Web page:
Brentwood, 6.32am: 10°C, overcast clouds

Ideas to consider whilst in “SHUT DOWN”

Last week I told you about the unforeseen consequences resulting from shopping restrictions imposed by the Malaysian Government which meant that only men were being allowed into supermarkets thereby causing total confusion as unsupervised males battled with the shopping lists prepared by their other halves.

And now from the same country comes news of a storm of protest resulting from a series of “on line” posters instructing women how to keep their menfolk happy during the lockdown.

Suggestions from that country’s governmental department for women issued illustrated tips to show the womenfolk giggling coyly, being told to be more loving, instead of nagging – especially if the menfolk returned home with the wrong shopping – and not allowing appearances to slip and making sure that homes are kept clean.

One suggestion was that women should avoid being sarcastic if their partner was not helping with the housework.

No argument there from me!

But the resultant storm of protest from Women’s groups, claimed that the suggestions implied that women are ultimately responsible for getting domestic chores done, when in their view that duty should be a shared one.

The Women’s Centre for Change said,”It makes women the ones who need to persuade their partners to chip in, and worse, asks that women downplay a rightful request by using infantile language and mannerisms – so as not to offend the apparent sensitivities of men. The implicit message is that men are allowed to slack off on domestic work and it’s women who must follow up with them – but they should only do so nicely. In short, it sends the message that women are subordinate in the home and are not allowed to function as equals to men.”

Oh dear – back to the drawing board then!

In the second hour I was joined by Margaret Mills for her monthly book review.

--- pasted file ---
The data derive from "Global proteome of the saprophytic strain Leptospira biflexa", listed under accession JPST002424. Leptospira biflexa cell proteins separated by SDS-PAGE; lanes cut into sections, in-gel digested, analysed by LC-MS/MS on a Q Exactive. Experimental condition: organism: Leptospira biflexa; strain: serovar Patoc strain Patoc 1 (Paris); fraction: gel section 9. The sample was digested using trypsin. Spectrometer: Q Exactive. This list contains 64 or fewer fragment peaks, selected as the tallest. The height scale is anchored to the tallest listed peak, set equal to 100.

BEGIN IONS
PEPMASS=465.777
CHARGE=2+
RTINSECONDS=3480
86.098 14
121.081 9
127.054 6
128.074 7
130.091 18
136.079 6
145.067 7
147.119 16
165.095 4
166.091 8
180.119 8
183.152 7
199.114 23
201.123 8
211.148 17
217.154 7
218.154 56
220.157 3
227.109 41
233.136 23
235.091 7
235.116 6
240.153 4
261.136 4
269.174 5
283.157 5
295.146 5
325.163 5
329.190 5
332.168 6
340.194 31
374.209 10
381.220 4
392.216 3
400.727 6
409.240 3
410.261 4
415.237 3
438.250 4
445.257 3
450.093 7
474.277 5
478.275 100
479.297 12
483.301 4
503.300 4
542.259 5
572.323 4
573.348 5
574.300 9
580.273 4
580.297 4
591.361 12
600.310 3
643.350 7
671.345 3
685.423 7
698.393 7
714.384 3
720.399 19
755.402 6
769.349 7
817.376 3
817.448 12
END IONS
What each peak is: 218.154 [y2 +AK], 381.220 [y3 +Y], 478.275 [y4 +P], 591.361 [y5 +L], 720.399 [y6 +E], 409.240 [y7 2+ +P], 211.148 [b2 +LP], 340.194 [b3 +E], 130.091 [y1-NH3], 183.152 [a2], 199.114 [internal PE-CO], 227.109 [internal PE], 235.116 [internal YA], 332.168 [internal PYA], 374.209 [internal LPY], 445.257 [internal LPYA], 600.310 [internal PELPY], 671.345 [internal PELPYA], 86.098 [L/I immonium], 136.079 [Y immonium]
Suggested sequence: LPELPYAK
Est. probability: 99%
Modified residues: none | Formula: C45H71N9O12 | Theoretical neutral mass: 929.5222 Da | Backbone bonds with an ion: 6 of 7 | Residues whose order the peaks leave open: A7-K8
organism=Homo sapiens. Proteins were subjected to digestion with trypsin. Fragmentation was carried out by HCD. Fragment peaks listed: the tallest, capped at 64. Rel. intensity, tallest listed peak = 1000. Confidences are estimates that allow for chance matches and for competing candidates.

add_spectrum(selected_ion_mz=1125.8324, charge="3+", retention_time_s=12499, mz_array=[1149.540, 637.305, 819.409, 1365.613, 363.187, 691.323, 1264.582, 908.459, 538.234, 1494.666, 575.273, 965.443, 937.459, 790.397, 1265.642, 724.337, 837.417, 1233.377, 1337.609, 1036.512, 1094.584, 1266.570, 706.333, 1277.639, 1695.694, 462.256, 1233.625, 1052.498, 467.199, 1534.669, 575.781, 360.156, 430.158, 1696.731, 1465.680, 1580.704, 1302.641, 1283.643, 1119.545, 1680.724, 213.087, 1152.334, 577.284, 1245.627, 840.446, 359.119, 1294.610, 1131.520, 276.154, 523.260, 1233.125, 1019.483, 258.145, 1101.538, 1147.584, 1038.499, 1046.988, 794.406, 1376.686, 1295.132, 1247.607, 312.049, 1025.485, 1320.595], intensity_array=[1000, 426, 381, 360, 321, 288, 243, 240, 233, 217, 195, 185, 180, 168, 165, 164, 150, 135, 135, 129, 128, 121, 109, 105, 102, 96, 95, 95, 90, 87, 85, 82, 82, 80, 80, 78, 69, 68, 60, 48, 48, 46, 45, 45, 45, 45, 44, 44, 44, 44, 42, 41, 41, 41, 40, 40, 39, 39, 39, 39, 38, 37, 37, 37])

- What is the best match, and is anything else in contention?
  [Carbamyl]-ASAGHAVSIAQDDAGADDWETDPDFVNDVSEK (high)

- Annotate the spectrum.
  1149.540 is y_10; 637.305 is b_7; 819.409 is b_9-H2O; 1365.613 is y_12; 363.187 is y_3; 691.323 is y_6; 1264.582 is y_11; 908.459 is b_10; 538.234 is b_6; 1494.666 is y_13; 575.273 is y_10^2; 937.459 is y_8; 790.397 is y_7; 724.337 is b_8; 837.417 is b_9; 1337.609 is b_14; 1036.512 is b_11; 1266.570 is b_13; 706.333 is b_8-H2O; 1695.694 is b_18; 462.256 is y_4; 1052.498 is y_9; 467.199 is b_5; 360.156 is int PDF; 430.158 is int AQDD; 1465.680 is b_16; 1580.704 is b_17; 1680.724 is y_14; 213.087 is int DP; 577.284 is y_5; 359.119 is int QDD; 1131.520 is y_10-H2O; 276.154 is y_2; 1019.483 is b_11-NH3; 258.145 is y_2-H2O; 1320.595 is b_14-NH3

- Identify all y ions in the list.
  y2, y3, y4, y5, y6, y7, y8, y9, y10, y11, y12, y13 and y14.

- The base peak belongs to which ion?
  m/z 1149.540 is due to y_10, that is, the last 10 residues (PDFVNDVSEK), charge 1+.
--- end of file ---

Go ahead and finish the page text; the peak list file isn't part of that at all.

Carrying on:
The subject this month was as psychological thriller – THE FAMILY UPSTAIRS by LISA JEWELL.

The background to the tale revolves around a young lady, Libby Jones, who on her 25th birthday learns not only the identity of her birth parents, but also that she is the sole inheritor of their abandoned mansion on the banks of the Thames in London’s fashionable Chelsea neighbourhood, worth millions.

A quarter of a century earlier police had been called to 16 Cheyne Walk with reports of a baby crying. When they arrived, they found a healthy ten-month-old happily cooing in her crib in the bedroom. Downstairs in the kitchen lay three dead bodies, all dressed in black, next to a hastily scrawled note. And the four other children reported to live at Cheyne Walk were gone!

Now the truth of what happened all those years ago is about to be revealed.

With the help of a reporter, Libby discovers that she might not want to know where she came from after all………………!!

So is this a book you might want to consider now that we are all confined to home?

Listen here to Margaret’s views: –

With all the mainstream bookshops currently closed you can still obtain a copy on line.

For example the paperback version is available from Amazon at £4.50 with the Kindle edition at £4:99.

See you again next time,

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